A portrait of the late singer/songwriter Warren Zevon details a different kind of self-destruction. Zevon pined for the bright lights, but only reached broad commercial exposure with the quasi-novelty tune “Werewolves of London.’’ Perhaps the fact that he was “a drunk, a violent and abusive alcoholic,’’ as recounted by friends and foes alike—including his ex-wife Crystal Zevon in her (remarkably forgiving) memoir—stood in the way. But this is not just the grist for a Behind the Music episode—in a synchronistic quirk of fate, Specktor’s upstairs neighbor, who used to go out with Zevon, describes him in less magniloquent terms. “For her, he was just a crummy boyfriend,’’ he writes.

The other snapshots here are equally adept, combining melancholy with the saving graces of humor and hard-won perspective. Perhaps surprisingly, Specktor’s final tribute is to Renata Adler, the novelist and former New York Times film critic, who is as resolute an East Coast figure (based at her home in Connecticut) as the others are die-hard Angelenos. She, too, has fallen off the radar after the early success of her cult novel, Speedboat.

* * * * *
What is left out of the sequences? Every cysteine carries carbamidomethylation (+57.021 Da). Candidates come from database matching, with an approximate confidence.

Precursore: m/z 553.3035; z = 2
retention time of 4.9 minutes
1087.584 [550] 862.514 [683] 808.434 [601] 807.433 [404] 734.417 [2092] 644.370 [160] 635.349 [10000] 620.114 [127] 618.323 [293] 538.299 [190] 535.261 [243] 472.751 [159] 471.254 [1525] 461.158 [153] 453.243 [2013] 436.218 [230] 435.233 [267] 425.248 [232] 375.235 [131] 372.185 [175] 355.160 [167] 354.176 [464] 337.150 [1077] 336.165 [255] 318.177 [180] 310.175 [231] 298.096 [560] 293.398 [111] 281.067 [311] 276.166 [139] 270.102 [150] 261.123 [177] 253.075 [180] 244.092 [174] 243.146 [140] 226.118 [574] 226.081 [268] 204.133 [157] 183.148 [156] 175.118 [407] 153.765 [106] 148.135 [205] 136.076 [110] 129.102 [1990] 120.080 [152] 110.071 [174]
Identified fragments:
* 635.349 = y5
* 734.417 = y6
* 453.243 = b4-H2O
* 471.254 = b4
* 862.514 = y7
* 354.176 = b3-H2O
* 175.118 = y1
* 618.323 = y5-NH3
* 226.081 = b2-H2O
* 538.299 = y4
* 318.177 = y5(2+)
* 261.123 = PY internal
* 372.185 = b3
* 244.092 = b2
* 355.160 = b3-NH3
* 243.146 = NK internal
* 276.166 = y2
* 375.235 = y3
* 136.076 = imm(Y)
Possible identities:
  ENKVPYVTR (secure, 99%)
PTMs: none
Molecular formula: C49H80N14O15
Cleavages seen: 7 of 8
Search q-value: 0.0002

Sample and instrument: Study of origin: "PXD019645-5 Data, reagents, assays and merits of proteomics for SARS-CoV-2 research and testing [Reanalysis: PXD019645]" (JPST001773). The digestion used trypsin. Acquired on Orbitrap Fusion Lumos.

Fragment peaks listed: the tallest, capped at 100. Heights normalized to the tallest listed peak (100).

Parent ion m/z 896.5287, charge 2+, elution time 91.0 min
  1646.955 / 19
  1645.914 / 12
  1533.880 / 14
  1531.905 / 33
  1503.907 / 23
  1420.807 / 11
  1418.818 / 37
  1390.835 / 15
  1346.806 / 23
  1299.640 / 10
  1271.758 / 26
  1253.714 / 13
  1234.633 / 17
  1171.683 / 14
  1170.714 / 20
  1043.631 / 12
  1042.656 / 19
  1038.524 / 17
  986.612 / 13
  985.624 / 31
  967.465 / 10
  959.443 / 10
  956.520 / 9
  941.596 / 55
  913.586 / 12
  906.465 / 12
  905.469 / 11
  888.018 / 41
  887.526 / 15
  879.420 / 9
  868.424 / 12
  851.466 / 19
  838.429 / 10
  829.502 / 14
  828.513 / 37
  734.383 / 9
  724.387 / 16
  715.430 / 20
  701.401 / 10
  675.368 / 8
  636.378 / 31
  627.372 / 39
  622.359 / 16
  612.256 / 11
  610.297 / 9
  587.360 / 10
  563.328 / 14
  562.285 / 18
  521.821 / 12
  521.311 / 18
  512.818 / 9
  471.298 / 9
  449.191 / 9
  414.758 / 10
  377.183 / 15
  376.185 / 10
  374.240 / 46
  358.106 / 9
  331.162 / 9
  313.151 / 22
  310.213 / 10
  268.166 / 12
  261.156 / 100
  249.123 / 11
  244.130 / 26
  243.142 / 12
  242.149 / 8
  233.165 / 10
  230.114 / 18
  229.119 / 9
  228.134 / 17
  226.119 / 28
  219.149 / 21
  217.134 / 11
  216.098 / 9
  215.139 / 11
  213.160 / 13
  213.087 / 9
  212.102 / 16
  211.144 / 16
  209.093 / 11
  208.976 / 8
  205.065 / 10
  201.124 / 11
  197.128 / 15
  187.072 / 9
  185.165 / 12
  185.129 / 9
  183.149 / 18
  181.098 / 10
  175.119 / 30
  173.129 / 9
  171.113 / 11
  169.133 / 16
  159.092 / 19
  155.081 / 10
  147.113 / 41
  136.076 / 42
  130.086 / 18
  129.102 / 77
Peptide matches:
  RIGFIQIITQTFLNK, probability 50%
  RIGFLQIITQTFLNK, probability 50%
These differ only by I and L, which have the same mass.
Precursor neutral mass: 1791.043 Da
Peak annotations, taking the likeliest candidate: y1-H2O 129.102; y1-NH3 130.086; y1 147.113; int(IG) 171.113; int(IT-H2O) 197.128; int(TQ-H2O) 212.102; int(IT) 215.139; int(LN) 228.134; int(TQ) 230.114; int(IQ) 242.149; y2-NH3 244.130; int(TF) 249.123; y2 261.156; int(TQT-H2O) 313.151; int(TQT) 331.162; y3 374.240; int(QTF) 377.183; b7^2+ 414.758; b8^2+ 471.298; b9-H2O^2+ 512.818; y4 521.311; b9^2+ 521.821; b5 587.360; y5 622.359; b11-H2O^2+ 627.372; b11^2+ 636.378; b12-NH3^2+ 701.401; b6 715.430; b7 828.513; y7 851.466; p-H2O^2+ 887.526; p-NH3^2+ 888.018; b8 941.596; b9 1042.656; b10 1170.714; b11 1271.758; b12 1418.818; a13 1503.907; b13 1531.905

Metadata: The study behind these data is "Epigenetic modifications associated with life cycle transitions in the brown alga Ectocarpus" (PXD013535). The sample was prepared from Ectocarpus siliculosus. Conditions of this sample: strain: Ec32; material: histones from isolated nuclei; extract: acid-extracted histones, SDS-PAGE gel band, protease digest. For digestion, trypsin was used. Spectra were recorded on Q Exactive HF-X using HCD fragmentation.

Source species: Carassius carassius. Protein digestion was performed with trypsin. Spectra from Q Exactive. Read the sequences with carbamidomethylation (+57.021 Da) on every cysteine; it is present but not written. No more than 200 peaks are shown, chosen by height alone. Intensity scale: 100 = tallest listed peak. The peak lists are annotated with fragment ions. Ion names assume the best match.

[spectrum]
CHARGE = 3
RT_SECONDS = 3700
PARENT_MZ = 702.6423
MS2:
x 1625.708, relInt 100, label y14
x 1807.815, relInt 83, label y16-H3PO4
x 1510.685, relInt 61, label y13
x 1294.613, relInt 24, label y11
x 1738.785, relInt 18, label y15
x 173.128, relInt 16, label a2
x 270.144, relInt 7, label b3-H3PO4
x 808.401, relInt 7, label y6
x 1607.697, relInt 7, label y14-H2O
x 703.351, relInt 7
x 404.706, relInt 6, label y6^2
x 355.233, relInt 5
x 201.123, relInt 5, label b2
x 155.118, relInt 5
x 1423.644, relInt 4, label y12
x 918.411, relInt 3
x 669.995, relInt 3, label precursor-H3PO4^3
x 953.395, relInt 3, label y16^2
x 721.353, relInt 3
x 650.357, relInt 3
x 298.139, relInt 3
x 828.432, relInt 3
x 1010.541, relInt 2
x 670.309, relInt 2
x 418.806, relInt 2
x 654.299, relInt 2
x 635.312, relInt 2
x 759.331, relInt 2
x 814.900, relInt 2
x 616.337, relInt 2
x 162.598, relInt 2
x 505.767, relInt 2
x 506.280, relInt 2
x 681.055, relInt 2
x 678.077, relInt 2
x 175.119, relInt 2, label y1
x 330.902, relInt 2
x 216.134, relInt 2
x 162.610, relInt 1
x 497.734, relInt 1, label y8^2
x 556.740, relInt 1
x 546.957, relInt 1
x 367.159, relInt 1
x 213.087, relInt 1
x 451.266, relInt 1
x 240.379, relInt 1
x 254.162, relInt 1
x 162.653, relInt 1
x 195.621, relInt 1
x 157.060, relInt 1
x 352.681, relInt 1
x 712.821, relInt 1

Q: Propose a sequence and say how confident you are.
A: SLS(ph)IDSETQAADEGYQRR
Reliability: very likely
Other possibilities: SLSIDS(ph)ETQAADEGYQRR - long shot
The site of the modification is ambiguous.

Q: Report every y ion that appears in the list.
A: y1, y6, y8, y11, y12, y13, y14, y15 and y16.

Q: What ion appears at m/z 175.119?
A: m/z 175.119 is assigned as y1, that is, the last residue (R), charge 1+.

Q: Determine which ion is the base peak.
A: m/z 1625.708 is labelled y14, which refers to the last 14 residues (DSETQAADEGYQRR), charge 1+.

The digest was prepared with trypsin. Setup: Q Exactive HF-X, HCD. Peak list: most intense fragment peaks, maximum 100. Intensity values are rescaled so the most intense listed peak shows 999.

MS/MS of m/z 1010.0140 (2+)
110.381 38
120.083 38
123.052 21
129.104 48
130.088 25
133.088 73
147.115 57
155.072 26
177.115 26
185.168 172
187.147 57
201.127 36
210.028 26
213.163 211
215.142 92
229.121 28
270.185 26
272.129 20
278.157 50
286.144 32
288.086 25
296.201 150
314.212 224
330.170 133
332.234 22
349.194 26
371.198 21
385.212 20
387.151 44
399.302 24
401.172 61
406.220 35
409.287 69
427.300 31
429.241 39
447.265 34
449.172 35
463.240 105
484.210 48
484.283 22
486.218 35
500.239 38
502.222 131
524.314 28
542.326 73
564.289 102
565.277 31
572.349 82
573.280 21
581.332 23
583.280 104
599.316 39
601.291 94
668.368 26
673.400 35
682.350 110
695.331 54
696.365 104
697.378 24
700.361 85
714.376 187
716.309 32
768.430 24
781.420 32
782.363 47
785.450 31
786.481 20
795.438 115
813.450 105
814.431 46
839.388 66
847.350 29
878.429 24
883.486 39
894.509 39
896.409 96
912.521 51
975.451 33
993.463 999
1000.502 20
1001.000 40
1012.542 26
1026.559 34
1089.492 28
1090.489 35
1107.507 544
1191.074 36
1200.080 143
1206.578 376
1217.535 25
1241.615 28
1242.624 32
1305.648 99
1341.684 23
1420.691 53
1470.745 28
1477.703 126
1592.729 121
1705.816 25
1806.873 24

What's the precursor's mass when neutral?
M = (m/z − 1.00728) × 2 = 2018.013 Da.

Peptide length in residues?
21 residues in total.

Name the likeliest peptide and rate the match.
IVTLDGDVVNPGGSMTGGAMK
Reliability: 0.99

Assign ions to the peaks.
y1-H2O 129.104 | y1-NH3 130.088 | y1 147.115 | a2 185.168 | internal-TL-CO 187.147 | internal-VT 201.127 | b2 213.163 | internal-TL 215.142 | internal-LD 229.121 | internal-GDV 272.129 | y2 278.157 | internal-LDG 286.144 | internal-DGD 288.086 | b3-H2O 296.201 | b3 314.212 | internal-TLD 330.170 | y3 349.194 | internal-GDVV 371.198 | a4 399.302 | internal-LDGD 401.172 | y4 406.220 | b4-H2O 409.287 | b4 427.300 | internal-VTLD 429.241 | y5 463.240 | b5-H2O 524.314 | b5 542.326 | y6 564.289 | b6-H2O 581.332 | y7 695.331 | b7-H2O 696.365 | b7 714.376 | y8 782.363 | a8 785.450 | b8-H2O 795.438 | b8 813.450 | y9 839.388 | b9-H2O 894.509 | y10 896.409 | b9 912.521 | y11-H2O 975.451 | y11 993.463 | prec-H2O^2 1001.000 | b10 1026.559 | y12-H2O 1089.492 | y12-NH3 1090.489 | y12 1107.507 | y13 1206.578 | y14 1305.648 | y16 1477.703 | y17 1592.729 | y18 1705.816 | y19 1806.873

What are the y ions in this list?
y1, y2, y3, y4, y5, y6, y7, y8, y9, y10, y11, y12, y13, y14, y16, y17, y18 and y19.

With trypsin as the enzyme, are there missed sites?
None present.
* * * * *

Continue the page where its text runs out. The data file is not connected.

Specktor theorizes that her career suffered after Adler published a famous takedown of Pauline Kael’s work in The New York Review of Books. Maybe. But, like Weld, she seems like someone who is more comfortable away from the spotlight. (Never mind that her critique of Kael’s work as “without interruption, worthless,’’ as the author notes, is an example of the hyperbolic rhetoric she objects  to.)